Embracing Artistic Risks

Mike Davis stands with a painting by Pat Steir from her recent exhibition, "Painted Rain," at Hauser & Wirth in West Hollywood Photo: Courtesy of Mike Davis

Mike Davis, who runs the West Hollywood art gallery of Hauser & Wirth, says UCI connections are critical to his success

By Greg Hardesty

Mike Davis considers himself a risk taker.

“And I owe that to my father,” says Davis, a studio art major (B.A. ’08) and now a senior director at the internationally recognized art gallery Hauser & Wirth.

On Valentine’s Day 2023, Davis, 39, opened Hauser & Wirth’s West Hollywood gallery, cementing him as a key player at one of the top names in the global contemporary and modern art gallery world.

Back when Davis was entering UC Irvine and mulling what to major in, the Mission Viejo native recalls a conversation with his father, Michael Robert Davis Sr.

“What do you love?” Davis’ father asked him.

“Art.”

“Then you should do it. Trust yourself.”

Recalls Davis Jr.: “My father inspired me to not take the normal path and to follow my heart.”

Key CTSA Connections

After he graduated from UCI, Davis worked for several months in the hospitality industry, unsure of what path to take.

“I always felt this pull back to the art world, and it never let me go,” he said. “I knew I wanted to do something in the arts, but I didn’t know what form it would take.”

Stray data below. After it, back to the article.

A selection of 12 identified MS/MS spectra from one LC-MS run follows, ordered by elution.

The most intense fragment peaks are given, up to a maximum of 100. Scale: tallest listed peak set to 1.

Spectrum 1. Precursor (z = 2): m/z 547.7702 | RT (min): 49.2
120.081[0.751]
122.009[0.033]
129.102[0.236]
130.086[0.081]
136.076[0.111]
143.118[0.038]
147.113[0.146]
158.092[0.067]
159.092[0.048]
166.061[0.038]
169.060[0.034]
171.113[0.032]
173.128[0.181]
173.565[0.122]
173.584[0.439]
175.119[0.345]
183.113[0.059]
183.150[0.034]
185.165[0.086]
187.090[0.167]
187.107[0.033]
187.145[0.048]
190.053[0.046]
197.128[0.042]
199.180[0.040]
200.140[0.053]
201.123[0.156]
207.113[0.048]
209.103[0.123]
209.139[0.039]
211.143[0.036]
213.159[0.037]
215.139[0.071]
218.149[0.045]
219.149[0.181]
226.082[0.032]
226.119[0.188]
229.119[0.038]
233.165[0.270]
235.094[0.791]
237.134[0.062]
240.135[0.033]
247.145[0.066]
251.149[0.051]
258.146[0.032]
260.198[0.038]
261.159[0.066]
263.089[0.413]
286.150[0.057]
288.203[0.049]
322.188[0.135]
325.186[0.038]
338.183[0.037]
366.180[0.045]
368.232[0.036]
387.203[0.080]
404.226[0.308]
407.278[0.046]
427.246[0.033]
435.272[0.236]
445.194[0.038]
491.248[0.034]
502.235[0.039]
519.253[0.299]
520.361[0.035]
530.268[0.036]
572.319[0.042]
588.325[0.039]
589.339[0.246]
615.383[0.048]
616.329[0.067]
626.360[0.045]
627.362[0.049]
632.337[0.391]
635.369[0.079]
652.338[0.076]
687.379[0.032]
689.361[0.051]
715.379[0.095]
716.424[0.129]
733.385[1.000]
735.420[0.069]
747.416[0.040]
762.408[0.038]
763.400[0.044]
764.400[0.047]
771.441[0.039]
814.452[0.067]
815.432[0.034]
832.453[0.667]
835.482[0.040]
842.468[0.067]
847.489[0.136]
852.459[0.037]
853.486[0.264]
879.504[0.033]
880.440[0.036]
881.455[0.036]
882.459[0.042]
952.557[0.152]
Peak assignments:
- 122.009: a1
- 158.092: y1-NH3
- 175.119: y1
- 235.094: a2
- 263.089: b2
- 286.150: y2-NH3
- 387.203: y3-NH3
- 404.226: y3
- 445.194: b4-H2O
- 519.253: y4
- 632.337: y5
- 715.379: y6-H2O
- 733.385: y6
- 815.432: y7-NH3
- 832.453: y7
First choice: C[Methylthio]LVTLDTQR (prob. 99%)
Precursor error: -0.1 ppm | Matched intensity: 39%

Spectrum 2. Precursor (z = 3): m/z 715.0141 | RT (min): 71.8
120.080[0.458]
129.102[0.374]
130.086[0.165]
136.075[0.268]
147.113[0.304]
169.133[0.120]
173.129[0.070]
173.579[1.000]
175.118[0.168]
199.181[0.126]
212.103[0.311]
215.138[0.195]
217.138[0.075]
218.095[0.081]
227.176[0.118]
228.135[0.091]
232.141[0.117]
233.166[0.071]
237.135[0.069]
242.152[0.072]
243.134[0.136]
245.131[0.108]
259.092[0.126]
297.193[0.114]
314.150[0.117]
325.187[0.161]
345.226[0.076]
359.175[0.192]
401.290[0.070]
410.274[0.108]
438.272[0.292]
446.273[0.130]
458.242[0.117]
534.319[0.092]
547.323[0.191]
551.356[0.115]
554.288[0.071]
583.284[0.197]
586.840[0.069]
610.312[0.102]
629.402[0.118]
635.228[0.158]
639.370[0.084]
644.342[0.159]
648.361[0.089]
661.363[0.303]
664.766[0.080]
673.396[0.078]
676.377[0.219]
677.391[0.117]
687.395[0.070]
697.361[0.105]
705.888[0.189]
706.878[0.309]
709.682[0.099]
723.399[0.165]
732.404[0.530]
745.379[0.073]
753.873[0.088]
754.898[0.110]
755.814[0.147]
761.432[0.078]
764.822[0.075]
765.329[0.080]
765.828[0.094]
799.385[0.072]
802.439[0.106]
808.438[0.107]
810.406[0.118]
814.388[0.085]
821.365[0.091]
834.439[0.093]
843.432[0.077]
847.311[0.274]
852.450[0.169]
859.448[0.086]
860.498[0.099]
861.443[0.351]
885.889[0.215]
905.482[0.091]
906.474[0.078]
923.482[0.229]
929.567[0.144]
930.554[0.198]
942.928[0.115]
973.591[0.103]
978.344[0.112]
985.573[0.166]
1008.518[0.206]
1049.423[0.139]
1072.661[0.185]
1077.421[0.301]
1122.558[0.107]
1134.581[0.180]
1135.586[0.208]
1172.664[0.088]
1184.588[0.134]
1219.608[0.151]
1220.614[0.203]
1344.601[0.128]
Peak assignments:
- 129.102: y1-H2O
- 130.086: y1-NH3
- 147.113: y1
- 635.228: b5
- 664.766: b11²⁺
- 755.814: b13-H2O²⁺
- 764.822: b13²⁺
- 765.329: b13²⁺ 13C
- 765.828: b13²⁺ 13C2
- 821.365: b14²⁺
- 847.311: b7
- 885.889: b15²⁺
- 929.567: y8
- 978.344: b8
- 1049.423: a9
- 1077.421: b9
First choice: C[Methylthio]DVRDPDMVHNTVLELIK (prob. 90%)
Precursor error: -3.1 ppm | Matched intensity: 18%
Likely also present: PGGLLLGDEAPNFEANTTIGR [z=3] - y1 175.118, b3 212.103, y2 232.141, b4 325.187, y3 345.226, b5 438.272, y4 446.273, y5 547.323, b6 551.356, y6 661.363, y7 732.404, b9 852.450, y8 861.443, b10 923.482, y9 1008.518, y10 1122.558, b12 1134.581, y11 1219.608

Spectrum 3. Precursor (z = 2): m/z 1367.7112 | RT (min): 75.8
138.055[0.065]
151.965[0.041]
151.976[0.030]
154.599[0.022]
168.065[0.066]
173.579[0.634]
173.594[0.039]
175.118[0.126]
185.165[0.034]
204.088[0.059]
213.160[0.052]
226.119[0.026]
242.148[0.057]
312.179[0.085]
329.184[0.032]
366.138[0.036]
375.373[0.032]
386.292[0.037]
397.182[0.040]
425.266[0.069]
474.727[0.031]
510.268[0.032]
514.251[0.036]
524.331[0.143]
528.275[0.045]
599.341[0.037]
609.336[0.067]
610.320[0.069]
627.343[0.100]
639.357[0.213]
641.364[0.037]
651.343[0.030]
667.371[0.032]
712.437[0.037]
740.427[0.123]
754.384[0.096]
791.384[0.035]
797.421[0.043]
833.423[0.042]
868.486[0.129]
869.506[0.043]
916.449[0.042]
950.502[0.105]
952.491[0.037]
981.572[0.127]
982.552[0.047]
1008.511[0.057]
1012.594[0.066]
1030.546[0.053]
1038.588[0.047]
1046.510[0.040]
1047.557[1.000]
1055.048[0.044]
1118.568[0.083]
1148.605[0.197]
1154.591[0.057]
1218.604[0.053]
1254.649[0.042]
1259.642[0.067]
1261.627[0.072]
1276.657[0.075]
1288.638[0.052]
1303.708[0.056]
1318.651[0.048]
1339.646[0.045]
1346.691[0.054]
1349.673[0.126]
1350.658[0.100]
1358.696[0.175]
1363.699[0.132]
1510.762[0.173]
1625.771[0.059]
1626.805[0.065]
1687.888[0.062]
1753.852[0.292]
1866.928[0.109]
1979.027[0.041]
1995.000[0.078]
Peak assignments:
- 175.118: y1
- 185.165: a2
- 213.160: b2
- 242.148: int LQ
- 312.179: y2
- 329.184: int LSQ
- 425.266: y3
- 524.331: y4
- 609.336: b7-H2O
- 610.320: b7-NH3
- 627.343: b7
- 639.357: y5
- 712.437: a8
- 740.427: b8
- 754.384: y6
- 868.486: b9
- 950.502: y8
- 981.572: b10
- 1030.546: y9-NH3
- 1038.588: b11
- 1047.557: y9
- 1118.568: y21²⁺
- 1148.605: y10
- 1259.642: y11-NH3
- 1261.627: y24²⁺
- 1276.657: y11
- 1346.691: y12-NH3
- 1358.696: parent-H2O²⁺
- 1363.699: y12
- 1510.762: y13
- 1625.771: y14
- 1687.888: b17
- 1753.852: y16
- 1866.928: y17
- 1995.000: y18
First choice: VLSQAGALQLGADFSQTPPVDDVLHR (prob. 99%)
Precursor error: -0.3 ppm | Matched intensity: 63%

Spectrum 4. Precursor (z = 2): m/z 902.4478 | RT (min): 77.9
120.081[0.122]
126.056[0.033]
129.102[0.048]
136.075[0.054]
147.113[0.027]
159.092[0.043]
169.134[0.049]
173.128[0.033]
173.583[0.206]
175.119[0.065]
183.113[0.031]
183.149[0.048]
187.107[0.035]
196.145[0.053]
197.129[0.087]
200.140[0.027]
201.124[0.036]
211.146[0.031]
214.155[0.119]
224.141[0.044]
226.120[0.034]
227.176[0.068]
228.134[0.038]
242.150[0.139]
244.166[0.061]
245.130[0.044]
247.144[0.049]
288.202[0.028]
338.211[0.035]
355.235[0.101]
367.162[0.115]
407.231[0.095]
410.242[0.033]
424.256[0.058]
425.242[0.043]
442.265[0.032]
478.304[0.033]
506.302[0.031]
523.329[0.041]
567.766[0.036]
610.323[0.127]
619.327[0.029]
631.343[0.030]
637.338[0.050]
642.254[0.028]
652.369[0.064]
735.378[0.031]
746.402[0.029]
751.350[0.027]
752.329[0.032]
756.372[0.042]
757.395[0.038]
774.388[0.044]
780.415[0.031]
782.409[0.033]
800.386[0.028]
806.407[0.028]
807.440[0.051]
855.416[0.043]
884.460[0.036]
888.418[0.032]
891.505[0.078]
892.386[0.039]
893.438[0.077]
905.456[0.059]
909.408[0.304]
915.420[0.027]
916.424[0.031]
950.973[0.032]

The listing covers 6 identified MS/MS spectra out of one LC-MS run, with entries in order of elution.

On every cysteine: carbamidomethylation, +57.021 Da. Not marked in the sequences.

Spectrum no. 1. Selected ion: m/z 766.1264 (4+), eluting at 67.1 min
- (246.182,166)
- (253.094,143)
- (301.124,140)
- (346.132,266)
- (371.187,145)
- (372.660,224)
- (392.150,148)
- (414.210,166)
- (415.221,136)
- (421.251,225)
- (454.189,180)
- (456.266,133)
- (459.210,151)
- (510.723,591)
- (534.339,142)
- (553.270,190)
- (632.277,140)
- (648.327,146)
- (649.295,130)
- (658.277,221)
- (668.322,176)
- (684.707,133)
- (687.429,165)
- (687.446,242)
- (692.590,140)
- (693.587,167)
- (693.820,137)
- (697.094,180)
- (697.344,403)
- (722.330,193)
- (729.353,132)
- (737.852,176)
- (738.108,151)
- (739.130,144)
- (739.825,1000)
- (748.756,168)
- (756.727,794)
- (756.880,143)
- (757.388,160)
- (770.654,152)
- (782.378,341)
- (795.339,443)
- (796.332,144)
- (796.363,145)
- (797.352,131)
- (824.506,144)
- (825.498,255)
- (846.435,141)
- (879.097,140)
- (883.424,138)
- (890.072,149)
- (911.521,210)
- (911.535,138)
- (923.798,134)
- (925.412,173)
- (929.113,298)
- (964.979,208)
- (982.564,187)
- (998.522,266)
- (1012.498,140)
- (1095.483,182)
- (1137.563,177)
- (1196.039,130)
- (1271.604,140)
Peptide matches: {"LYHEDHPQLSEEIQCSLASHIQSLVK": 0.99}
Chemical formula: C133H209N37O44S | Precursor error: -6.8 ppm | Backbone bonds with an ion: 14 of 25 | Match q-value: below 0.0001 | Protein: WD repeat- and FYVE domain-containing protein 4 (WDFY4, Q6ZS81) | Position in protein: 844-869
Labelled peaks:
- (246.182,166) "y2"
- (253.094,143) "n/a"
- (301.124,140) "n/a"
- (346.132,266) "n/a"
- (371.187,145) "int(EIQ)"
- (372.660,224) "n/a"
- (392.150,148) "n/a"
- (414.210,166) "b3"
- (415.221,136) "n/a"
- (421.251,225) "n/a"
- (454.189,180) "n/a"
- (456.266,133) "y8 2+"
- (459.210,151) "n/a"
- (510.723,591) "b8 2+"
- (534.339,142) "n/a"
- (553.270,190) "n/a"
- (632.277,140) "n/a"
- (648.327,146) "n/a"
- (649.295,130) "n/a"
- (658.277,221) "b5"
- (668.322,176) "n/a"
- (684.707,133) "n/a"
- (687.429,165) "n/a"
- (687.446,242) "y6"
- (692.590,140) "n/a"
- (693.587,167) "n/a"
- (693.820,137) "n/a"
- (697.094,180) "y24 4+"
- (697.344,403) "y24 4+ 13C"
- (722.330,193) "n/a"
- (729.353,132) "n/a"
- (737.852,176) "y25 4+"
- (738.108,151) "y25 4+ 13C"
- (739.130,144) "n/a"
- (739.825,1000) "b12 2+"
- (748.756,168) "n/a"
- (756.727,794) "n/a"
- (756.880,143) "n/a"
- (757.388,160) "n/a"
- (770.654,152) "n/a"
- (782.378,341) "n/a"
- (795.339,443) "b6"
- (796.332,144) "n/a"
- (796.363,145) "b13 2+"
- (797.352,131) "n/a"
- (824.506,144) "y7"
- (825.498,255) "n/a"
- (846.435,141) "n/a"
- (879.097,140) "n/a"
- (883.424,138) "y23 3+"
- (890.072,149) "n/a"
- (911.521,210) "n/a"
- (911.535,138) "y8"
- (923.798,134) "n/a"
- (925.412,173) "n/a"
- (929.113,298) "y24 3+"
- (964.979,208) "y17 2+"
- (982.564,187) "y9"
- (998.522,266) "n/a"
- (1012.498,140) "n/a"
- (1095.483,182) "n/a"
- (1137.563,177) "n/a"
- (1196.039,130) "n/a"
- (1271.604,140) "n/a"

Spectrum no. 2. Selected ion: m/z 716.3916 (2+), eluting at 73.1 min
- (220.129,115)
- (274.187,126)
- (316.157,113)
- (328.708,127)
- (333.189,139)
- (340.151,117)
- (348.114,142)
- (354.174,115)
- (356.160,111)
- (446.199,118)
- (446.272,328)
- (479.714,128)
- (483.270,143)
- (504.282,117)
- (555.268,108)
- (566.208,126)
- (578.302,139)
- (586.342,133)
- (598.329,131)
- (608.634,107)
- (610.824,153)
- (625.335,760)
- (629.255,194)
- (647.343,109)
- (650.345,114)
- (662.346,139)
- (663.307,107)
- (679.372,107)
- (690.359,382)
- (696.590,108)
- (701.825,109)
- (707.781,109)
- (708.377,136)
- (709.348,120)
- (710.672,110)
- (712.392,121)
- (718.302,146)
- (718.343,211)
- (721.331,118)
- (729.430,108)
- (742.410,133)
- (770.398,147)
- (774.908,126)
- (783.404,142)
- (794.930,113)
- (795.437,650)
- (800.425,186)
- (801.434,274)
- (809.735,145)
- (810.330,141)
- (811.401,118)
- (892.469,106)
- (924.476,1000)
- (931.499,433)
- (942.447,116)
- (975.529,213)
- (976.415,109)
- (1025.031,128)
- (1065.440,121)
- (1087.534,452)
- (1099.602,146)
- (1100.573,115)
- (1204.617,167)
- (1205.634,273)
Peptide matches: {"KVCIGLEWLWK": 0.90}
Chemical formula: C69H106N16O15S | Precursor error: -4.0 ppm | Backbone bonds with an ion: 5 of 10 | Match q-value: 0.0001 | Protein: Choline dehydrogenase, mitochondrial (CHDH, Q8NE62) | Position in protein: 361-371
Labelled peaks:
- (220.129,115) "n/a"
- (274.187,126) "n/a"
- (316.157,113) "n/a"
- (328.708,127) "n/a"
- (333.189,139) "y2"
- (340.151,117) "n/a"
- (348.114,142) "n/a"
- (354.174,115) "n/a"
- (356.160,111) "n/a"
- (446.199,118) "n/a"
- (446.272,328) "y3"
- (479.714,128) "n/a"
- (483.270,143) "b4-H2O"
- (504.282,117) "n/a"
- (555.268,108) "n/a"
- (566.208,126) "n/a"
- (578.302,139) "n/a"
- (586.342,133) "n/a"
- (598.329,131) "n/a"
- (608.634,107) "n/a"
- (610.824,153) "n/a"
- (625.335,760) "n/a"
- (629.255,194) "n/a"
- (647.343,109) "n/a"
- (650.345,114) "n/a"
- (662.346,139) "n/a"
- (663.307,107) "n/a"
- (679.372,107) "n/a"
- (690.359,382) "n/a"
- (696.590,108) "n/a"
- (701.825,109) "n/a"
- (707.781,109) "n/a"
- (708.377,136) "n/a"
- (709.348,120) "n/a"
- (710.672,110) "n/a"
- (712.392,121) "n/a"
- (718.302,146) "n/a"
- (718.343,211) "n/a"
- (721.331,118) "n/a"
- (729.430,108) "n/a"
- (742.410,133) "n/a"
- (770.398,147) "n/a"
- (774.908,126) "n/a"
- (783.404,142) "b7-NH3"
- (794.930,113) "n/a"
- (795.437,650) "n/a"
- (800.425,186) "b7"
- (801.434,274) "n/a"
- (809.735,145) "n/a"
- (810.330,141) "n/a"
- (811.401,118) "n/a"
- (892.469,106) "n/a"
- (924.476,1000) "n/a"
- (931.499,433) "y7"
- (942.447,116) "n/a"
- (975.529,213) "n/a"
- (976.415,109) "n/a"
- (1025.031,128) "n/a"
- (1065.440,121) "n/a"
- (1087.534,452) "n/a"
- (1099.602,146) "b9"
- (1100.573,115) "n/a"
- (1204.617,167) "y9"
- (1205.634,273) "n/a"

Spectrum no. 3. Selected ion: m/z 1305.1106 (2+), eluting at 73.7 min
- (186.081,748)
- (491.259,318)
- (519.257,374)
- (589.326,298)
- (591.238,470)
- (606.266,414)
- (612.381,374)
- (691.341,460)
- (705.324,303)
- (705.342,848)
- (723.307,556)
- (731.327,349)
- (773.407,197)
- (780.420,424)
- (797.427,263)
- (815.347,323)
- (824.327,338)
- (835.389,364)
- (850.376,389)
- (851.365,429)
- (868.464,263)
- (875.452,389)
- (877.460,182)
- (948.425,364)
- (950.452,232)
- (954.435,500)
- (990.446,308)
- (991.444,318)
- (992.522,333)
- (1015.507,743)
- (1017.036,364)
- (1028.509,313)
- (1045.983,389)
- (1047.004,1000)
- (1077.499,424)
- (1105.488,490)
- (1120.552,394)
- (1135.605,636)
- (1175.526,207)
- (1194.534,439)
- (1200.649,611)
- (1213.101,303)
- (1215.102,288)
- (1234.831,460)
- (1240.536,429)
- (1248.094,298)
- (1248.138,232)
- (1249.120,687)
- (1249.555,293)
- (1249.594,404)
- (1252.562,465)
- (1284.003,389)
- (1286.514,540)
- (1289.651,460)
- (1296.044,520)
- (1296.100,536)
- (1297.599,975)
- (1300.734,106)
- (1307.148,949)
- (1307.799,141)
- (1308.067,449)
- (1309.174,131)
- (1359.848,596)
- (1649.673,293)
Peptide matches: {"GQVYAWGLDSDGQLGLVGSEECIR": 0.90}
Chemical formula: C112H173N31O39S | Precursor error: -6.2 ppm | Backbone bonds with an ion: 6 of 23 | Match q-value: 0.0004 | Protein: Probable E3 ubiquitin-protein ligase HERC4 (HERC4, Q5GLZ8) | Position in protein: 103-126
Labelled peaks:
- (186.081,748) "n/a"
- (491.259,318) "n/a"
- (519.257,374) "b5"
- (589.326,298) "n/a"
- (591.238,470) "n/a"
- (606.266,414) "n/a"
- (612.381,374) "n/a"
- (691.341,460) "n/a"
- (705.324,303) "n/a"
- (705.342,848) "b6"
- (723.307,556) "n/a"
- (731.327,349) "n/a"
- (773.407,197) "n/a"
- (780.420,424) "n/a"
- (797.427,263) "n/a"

When Davis was a student, three key UCI Department of Art faculty members — Kevin Appel, Monica Majoli and Mara Lonner — were critical to his eventual success as a creative leader in the art world, illustrating the power of students forging connections at the Claire Trevor School of the Arts.

“My relationships with UCI Art faculty totally changed the course of my life,” says Davis, who lives a short walk from the Hauser & Wirth gallery he helped open.

Room to Grow

At Santa Margarita Catholic High School, art class was always Davis’ favorite part of the day. With a mother and a sister who both played the violin, Davis grew up with what he calls “an openness to the arts.”

He was 7 when he got a Bob Ross oil painting kit. He would draw and paint family pets and objects around the house.

“I was very cognizant of dimensions and perspectives and things like that,” Davis recalls. “I loved it — it just felt easy for me.”